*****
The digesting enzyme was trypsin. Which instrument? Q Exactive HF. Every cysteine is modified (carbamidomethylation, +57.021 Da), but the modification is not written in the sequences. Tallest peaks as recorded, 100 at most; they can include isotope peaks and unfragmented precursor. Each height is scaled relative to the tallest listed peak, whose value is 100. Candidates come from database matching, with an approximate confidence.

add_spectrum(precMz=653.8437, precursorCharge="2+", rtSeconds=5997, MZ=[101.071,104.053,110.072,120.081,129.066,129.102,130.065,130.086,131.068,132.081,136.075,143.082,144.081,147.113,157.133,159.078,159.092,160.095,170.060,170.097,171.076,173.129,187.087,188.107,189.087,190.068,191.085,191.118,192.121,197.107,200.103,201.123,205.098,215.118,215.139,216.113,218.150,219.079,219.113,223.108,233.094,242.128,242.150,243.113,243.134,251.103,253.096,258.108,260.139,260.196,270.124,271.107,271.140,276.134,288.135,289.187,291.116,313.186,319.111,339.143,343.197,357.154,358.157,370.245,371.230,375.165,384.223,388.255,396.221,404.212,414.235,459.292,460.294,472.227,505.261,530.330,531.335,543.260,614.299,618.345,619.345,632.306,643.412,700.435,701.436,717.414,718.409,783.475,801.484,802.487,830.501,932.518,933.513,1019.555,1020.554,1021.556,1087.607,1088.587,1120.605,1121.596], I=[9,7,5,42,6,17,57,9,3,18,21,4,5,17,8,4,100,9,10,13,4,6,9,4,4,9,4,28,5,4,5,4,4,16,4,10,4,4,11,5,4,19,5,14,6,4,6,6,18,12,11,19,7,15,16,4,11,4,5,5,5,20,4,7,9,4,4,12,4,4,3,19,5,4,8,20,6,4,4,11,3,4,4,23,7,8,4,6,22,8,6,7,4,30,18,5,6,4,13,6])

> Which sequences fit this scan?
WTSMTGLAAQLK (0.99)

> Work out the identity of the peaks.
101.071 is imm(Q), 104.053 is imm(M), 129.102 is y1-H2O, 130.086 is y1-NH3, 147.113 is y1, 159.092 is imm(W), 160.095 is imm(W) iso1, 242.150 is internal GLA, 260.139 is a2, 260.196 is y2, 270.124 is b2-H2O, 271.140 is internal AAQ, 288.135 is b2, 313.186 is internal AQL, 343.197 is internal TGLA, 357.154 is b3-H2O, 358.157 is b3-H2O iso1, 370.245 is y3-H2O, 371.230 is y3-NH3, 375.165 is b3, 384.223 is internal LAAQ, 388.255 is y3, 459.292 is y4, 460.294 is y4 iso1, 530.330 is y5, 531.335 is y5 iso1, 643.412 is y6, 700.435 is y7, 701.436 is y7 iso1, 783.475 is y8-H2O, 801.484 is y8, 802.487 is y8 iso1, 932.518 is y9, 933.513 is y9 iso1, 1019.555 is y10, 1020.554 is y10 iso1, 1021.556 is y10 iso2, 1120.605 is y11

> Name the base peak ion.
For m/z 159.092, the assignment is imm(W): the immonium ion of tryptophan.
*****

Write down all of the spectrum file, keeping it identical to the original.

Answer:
The digesting enzyme was trypsin. Which instrument? Q Exactive HF. Every cysteine is modified (carbamidomethylation, +57.021 Da), but the modification is not written in the sequences. Tallest peaks as recorded, 100 at most; they can include isotope peaks and unfragmented precursor. Each height is scaled relative to the tallest listed peak, whose value is 100. Candidates come from database matching, with an approximate confidence.

add_spectrum(precMz=653.8437, precursorCharge="2+", rtSeconds=5997, MZ=[101.071,104.053,110.072,120.081,129.066,129.102,130.065,130.086,131.068,132.081,136.075,143.082,144.081,147.113,157.133,159.078,159.092,160.095,170.060,170.097,171.076,173.129,187.087,188.107,189.087,190.068,191.085,191.118,192.121,197.107,200.103,201.123,205.098,215.118,215.139,216.113,218.150,219.079,219.113,223.108,233.094,242.128,242.150,243.113,243.134,251.103,253.096,258.108,260.139,260.196,270.124,271.107,271.140,276.134,288.135,289.187,291.116,313.186,319.111,339.143,343.197,357.154,358.157,370.245,371.230,375.165,384.223,388.255,396.221,404.212,414.235,459.292,460.294,472.227,505.261,530.330,531.335,543.260,614.299,618.345,619.345,632.306,643.412,700.435,701.436,717.414,718.409,783.475,801.484,802.487,830.501,932.518,933.513,1019.555,1020.554,1021.556,1087.607,1088.587,1120.605,1121.596], I=[9,7,5,42,6,17,57,9,3,18,21,4,5,17,8,4,100,9,10,13,4,6,9,4,4,9,4,28,5,4,5,4,4,16,4,10,4,4,11,5,4,19,5,14,6,4,6,6,18,12,11,19,7,15,16,4,11,4,5,5,5,20,4,7,9,4,4,12,4,4,3,19,5,4,8,20,6,4,4,11,3,4,4,23,7,8,4,6,22,8,6,7,4,30,18,5,6,4,13,6])

> Which sequences fit this scan?
WTSMTGLAAQLK (0.99)

> Work out the identity of the peaks.
101.071 is imm(Q), 104.053 is imm(M), 129.102 is y1-H2O, 130.086 is y1-NH3, 147.113 is y1, 159.092 is imm(W), 160.095 is imm(W) iso1, 242.150 is internal GLA, 260.139 is a2, 260.196 is y2, 270.124 is b2-H2O, 271.140 is internal AAQ, 288.135 is b2, 313.186 is internal AQL, 343.197 is internal TGLA, 357.154 is b3-H2O, 358.157 is b3-H2O iso1, 370.245 is y3-H2O, 371.230 is y3-NH3, 375.165 is b3, 384.223 is internal LAAQ, 388.255 is y3, 459.292 is y4, 460.294 is y4 iso1, 530.330 is y5, 531.335 is y5 iso1, 643.412 is y6, 700.435 is y7, 701.436 is y7 iso1, 783.475 is y8-H2O, 801.484 is y8, 802.487 is y8 iso1, 932.518 is y9, 933.513 is y9 iso1, 1019.555 is y10, 1020.554 is y10 iso1, 1021.556 is y10 iso2, 1120.605 is y11

> Name the base peak ion.
For m/z 159.092, the assignment is imm(W): the immonium ion of tryptophan.